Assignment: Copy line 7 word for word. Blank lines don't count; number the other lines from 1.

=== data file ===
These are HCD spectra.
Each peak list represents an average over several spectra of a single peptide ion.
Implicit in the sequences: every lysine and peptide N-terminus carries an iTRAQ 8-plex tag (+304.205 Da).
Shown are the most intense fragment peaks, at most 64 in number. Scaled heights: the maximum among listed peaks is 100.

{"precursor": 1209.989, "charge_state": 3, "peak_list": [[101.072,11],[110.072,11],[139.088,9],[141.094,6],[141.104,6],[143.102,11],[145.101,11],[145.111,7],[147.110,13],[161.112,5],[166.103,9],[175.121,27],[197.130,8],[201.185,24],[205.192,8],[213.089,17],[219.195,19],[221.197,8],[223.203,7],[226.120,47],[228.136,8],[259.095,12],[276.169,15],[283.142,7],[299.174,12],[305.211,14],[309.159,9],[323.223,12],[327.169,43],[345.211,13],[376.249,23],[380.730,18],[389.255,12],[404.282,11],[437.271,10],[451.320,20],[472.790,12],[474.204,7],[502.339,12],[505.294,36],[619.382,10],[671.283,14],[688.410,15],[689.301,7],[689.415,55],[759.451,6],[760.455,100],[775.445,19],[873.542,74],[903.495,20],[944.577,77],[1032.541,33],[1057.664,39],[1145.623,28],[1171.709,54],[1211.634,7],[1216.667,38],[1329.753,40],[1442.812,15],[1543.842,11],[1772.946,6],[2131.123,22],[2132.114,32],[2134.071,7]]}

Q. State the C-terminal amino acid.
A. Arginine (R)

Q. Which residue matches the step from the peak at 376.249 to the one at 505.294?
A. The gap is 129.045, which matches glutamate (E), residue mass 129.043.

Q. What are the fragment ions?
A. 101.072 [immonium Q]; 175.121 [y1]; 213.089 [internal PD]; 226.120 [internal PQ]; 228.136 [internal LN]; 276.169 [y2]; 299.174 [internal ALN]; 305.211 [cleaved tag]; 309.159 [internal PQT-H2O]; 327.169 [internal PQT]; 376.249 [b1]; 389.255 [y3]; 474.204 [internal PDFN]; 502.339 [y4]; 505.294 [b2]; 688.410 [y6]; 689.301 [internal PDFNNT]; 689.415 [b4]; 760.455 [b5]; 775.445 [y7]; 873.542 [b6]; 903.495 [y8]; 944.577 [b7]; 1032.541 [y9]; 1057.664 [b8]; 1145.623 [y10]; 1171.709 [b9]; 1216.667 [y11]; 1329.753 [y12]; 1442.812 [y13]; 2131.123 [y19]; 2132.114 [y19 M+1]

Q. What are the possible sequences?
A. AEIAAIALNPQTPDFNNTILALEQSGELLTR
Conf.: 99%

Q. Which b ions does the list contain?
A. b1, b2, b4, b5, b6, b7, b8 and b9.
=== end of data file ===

A. Arginine (R)